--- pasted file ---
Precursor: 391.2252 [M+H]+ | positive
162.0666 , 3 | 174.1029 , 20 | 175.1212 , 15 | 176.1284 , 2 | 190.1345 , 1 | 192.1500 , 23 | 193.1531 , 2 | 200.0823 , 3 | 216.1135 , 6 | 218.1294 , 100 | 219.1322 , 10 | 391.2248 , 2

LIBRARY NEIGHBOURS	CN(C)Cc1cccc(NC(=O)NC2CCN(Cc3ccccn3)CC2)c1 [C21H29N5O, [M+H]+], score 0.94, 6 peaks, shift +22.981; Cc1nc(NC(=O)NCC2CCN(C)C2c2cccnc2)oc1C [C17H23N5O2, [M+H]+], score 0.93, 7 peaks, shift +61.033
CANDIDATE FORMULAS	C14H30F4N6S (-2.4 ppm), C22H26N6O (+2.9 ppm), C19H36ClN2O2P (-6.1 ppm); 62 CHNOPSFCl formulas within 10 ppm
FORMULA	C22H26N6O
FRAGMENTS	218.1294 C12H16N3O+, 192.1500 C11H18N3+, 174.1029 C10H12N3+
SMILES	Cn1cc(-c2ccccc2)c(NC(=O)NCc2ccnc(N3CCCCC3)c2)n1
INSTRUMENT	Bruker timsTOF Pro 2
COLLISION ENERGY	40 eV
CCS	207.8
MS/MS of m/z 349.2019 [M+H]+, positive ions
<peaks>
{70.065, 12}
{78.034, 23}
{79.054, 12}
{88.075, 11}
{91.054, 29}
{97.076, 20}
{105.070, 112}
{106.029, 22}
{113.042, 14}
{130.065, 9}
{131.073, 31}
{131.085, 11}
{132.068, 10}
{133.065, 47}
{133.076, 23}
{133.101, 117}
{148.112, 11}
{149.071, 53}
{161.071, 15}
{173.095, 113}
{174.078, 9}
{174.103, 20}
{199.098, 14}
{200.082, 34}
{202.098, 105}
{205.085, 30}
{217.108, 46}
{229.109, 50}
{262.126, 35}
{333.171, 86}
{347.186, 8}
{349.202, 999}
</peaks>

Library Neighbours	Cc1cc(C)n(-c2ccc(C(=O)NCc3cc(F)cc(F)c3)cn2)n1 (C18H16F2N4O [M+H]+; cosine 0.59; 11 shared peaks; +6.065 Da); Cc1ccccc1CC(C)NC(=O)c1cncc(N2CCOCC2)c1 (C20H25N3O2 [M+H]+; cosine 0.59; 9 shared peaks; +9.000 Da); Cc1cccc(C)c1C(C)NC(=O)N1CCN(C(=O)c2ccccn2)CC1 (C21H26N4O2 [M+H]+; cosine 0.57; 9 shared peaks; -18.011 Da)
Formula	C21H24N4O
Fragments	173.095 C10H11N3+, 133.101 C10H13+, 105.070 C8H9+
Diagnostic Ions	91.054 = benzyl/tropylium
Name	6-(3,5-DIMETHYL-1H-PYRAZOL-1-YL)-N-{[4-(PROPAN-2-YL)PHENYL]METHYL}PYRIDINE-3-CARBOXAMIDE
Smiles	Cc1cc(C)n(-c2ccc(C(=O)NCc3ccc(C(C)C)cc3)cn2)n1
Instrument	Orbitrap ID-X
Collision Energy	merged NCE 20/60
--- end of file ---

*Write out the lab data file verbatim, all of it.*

Precursor: 391.2252 [M+H]+ | positive
162.0666 , 3 | 174.1029 , 20 | 175.1212 , 15 | 176.1284 , 2 | 190.1345 , 1 | 192.1500 , 23 | 193.1531 , 2 | 200.0823 , 3 | 216.1135 , 6 | 218.1294 , 100 | 219.1322 , 10 | 391.2248 , 2

LIBRARY NEIGHBOURS	CN(C)Cc1cccc(NC(=O)NC2CCN(Cc3ccccn3)CC2)c1 [C21H29N5O, [M+H]+], score 0.94, 6 peaks, shift +22.981; Cc1nc(NC(=O)NCC2CCN(C)C2c2cccnc2)oc1C [C17H23N5O2, [M+H]+], score 0.93, 7 peaks, shift +61.033
CANDIDATE FORMULAS	C14H30F4N6S (-2.4 ppm), C22H26N6O (+2.9 ppm), C19H36ClN2O2P (-6.1 ppm); 62 CHNOPSFCl formulas within 10 ppm
FORMULA	C22H26N6O
FRAGMENTS	218.1294 C12H16N3O+, 192.1500 C11H18N3+, 174.1029 C10H12N3+
SMILES	Cn1cc(-c2ccccc2)c(NC(=O)NCc2ccnc(N3CCCCC3)c2)n1
INSTRUMENT	Bruker timsTOF Pro 2
COLLISION ENERGY	40 eV
CCS	207.8
MS/MS of m/z 349.2019 [M+H]+, positive ions
<peaks>
{70.065, 12}
{78.034, 23}
{79.054, 12}
{88.075, 11}
{91.054, 29}
{97.076, 20}
{105.070, 112}
{106.029, 22}
{113.042, 14}
{130.065, 9}
{131.073, 31}
{131.085, 11}
{132.068, 10}
{133.065, 47}
{133.076, 23}
{133.101, 117}
{148.112, 11}
{149.071, 53}
{161.071, 15}
{173.095, 113}
{174.078, 9}
{174.103, 20}
{199.098, 14}
{200.082, 34}
{202.098, 105}
{205.085, 30}
{217.108, 46}
{229.109, 50}
{262.126, 35}
{333.171, 86}
{347.186, 8}
{349.202, 999}
</peaks>

Library Neighbours	Cc1cc(C)n(-c2ccc(C(=O)NCc3cc(F)cc(F)c3)cn2)n1 (C18H16F2N4O [M+H]+; cosine 0.59; 11 shared peaks; +6.065 Da); Cc1ccccc1CC(C)NC(=O)c1cncc(N2CCOCC2)c1 (C20H25N3O2 [M+H]+; cosine 0.59; 9 shared peaks; +9.000 Da); Cc1cccc(C)c1C(C)NC(=O)N1CCN(C(=O)c2ccccn2)CC1 (C21H26N4O2 [M+H]+; cosine 0.57; 9 shared peaks; -18.011 Da)
Formula	C21H24N4O
Fragments	173.095 C10H11N3+, 133.101 C10H13+, 105.070 C8H9+
Diagnostic Ions	91.054 = benzyl/tropylium
Name	6-(3,5-DIMETHYL-1H-PYRAZOL-1-YL)-N-{[4-(PROPAN-2-YL)PHENYL]METHYL}PYRIDINE-3-CARBOXAMIDE
Smiles	Cc1cc(C)n(-c2ccc(C(=O)NCc3ccc(C(C)C)cc3)cn2)n1
Instrument	Orbitrap ID-X
Collision Energy	merged NCE 20/60